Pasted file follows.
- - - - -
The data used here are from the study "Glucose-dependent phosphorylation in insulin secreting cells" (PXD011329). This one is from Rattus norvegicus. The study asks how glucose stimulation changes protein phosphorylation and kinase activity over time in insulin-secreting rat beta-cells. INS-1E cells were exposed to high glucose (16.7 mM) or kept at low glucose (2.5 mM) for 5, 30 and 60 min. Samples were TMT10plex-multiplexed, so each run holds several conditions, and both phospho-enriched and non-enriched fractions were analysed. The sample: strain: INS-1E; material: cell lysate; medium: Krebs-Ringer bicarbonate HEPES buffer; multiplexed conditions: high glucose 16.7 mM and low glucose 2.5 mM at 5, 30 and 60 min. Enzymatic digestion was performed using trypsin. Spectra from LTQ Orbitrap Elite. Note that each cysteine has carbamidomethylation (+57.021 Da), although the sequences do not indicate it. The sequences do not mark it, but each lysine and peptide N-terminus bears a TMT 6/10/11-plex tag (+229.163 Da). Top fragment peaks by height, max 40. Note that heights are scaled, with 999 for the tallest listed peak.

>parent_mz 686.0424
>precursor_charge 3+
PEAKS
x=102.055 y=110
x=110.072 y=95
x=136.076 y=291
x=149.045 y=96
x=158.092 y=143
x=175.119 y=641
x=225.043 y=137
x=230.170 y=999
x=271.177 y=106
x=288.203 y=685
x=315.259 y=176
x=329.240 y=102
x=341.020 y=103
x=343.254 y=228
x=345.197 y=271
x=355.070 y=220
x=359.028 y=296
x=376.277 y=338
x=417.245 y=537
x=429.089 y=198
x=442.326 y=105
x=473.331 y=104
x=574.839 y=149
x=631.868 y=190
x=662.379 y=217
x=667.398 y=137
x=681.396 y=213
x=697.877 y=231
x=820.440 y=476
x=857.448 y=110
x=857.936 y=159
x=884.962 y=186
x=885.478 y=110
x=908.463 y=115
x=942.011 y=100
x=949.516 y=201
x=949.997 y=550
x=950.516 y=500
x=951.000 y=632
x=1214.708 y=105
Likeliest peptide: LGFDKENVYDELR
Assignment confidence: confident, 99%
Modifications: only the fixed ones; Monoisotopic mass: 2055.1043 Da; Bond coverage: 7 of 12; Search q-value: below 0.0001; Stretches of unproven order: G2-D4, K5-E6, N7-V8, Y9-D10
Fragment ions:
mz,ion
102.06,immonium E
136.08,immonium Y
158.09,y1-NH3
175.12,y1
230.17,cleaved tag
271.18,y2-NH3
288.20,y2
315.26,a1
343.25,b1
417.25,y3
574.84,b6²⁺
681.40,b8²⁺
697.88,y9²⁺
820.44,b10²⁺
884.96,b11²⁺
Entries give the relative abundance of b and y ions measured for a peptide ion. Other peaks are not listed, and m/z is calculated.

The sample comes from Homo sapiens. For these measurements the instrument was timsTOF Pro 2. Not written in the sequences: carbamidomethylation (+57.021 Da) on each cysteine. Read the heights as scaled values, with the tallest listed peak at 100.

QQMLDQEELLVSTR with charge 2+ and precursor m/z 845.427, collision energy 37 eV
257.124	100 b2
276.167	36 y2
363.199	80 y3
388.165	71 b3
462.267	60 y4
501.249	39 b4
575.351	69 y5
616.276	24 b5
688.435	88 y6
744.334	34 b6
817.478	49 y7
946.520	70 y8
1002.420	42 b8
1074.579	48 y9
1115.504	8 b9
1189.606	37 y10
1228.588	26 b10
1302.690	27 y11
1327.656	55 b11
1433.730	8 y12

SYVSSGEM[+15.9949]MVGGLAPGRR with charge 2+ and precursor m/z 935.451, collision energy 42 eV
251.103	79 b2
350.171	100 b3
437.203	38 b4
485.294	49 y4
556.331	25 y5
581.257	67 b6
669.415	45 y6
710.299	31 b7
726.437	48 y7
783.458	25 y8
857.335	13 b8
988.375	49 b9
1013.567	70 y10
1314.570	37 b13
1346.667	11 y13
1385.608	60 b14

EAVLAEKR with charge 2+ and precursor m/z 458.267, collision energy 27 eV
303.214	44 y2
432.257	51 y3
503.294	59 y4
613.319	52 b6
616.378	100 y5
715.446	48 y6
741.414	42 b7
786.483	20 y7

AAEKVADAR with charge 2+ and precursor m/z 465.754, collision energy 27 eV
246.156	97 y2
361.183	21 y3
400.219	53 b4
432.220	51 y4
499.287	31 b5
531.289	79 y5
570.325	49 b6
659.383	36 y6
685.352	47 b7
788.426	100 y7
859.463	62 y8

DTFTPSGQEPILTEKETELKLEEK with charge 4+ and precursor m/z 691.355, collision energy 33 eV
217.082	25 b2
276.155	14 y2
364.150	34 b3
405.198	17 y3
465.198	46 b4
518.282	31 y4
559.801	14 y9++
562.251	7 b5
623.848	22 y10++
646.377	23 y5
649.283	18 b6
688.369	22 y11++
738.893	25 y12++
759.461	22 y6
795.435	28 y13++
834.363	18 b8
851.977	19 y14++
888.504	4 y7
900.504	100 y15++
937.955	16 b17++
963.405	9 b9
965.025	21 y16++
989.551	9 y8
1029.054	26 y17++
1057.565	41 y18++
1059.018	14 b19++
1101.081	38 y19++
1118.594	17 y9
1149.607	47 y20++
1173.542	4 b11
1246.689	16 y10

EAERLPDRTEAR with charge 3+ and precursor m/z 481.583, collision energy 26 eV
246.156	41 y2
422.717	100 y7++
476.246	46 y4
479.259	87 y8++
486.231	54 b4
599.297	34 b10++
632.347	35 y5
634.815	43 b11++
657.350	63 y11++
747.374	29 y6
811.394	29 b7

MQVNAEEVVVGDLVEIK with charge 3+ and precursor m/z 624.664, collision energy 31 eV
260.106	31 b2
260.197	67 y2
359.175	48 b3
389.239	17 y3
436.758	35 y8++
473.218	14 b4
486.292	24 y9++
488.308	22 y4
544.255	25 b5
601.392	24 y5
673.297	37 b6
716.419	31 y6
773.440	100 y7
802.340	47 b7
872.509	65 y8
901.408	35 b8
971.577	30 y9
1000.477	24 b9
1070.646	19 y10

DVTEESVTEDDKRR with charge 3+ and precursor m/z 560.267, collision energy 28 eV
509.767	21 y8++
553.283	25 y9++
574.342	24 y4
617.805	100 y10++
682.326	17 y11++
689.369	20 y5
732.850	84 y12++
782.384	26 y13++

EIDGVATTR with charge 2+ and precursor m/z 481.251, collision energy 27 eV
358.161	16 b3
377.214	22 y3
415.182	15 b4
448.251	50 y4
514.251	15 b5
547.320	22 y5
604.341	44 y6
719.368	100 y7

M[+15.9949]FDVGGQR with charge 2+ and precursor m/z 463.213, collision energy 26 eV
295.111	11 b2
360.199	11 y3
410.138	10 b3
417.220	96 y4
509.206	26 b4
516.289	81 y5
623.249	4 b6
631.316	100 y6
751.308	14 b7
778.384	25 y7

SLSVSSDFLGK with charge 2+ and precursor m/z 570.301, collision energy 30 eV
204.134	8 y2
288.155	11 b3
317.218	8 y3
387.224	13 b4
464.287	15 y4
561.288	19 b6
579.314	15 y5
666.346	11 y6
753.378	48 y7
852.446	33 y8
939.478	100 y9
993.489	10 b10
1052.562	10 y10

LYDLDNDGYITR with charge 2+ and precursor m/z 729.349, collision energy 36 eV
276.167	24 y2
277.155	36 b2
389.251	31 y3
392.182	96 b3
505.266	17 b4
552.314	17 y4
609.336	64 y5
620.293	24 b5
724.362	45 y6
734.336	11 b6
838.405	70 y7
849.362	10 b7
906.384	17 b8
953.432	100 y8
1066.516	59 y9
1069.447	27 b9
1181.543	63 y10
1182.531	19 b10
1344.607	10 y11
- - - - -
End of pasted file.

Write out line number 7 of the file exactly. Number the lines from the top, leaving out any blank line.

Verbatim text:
x=136.076 y=291